Different, yet abled

DECCAN CHRONICLE. | PRATYUSHA CHATTERJEE
Published Dec 9, 2019, 12:00 am IST
Updated Dec 9, 2019, 12:00 am IST
Director-producer Beenu Rajput explores the lives of five visually-impaired individuals who proved all the stereotypes wrong.
Beenu Rajput
 Beenu Rajput

‘Those who dare to walk alone, one day they have a convoy behind them’. This is the mantra for filmmaker and fashion designer Beenu Rajput. Her film Beyond Beliefs – The Real Mythbusters was recently screened at Alliance Francaise de Delhi.  In this 32 minutes film, the director-producer has sketched the lives of five visually impaired personas whose journeys inspire us all.  The first character is a professor teaching at Delhi University who has been always put down in his life.

The other, a former captain of the Indian National blind cricket team, has been honoured with Padmashri Award. The third valiant soul is working as a journalist with one of the English dailies in the southern part of India.  The fourth person is a young, tenacious disability rights activist, who is also known for running India’s only disability radio station in Punjab. Last, but not least is a senior analyst. An IIM alumnus, he has recently cleared Chartered Financial Analyst (CFA) exam and is leading a very successful life in Mumbai. In a tête-à-tête about this film, Rajput opens up and shares all about her beliefs and documentary making.

 

How did you come across the people who you have featured in the documentary?
I went on a trip to Uttrakhand and around 40 visually people were travelling with us. The bus was full of clamour.  The whole journey was full of surprises and the best time to get to know them, their lifestyle and clearing out all the misconceptions created by the others towards these visually impaired people. The first time that I realized they are nothing less or different from what we call ‘normal’ people was when they started calling or messaging their parents or relatives that they have safely got into the bus. When we reached the destination, I got surprised to see them because they were enjoying nature, rain, and everything just like any other tourist. That was the point when I decided to make a documentary based on their lives. Generally, everybody focuses on the negative parts of specially-abled peoples’ lives, but I decided to project them as they are in real life.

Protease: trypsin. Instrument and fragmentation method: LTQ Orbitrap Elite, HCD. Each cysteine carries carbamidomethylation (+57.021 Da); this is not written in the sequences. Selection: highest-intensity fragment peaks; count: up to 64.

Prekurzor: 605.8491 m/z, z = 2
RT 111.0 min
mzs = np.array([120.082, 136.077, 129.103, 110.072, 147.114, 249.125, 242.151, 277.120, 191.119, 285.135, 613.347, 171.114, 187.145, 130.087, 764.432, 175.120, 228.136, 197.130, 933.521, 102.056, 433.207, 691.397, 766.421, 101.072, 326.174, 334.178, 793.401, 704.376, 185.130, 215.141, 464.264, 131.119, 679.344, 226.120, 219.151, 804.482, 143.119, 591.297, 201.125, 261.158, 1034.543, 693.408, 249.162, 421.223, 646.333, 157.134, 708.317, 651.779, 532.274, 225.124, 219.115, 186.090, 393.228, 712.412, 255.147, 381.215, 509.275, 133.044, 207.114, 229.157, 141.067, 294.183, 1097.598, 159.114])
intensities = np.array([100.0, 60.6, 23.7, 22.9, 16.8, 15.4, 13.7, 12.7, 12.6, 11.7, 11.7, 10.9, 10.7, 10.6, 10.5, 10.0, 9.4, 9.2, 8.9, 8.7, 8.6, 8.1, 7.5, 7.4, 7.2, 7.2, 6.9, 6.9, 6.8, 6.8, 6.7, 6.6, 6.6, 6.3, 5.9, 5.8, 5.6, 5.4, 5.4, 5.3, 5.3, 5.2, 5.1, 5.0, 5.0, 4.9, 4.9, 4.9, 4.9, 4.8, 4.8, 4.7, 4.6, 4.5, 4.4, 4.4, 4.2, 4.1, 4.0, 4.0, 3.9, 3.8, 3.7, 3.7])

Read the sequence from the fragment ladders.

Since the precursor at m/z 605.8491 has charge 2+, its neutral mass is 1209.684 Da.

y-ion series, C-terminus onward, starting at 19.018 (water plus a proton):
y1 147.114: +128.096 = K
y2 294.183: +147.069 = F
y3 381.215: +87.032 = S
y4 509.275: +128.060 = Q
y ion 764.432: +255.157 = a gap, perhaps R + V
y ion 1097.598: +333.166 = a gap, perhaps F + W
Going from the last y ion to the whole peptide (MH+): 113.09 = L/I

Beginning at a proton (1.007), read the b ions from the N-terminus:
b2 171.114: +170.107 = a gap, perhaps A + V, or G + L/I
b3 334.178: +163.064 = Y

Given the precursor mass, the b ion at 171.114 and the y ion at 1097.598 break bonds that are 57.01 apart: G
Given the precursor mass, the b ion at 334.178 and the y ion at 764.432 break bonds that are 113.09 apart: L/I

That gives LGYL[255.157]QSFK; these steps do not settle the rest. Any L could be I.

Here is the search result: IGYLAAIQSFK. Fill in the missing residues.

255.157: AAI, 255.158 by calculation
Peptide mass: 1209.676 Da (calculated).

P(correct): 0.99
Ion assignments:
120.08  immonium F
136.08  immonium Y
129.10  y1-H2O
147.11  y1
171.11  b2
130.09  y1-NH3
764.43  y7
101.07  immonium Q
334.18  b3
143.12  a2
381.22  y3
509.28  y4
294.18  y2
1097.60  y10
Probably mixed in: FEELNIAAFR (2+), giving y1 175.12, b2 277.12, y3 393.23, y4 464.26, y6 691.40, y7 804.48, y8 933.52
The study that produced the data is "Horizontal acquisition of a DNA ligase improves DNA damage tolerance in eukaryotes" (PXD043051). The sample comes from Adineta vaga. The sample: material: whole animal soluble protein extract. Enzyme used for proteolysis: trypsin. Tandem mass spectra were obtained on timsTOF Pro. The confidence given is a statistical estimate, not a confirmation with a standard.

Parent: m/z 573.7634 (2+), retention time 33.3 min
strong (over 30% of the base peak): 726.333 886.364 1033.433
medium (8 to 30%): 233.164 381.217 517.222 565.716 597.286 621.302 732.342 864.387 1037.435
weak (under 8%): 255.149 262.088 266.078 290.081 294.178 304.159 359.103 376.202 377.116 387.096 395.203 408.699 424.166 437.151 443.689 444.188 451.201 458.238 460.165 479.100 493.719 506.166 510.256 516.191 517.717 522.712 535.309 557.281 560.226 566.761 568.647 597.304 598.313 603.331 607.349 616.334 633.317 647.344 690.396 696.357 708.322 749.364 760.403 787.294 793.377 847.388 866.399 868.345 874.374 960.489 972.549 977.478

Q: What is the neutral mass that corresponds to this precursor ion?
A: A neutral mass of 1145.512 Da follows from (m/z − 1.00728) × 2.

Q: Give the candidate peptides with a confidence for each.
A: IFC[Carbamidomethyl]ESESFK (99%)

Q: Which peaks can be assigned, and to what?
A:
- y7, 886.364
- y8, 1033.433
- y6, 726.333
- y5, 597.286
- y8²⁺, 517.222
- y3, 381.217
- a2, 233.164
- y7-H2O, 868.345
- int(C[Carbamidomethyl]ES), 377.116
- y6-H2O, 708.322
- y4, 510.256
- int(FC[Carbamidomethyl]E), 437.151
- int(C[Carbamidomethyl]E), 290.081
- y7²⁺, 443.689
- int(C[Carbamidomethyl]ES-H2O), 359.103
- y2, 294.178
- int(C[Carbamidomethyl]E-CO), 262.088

What particularly inspired you to capture their lives?
Over a course of time, I have realized that life is very beautiful if we live it to the fullest. And being disabled cannot disqualify them from having access to every aspect of life.  A hero is an ordinary individual who finds the strength to persevere in spite of overwhelming obstacles, and these people are no less.

 Do you feel pitying these people puts them in a tough spot and de-motivates them?
All the featured characters are well settled in their lives and living with pride in our Nation. An important thing is that they are known for their abilities, not disabilities. According to me, the only true disability in life is a bad attitude. These people don’t have dis-ability, they just have a different-ability. Society should understand this difference, and stop looking at them with kindness; give them a platform to show their talent. And believe me, you will be surprised that they are equally-abled to do anything. That’s it.

How long did it take to shoot and ready the documentary? Any hurdles that crossed your path and you’re proud to have overcome them?
It took me six months to complete this film. We went to Bengaluru, Uttarakhand, Faridabad, Delhi, Pathankot. While coming back from Uttarakhand, it was raining and we all were stuck in a landslide. And believe me, all of my cast members were still enjoying in the bus. It took a bit longer to complete the piece as we have used audio description in the entire film so that all visually impaired people could enjoy it.

Why and how did documentary making interest you?
I have always been inspired by Mike Pandey's work. He always encouraged me to shift to films from still photography. With his guidance and my interest in Indian art and culture, I started making documentaries.

Are we expecting any other myth-busters from you in the near future?
Yes, very soon. I am making a series of documentaries on specially-abled people. I would like to project every myth-buster who is an inspiration to others. My upcoming film, ‘Dancing Wheels – The conversation of mind body and soul’, features artists who dance on wheelchairs. They can’t walk but they dance with their dreams.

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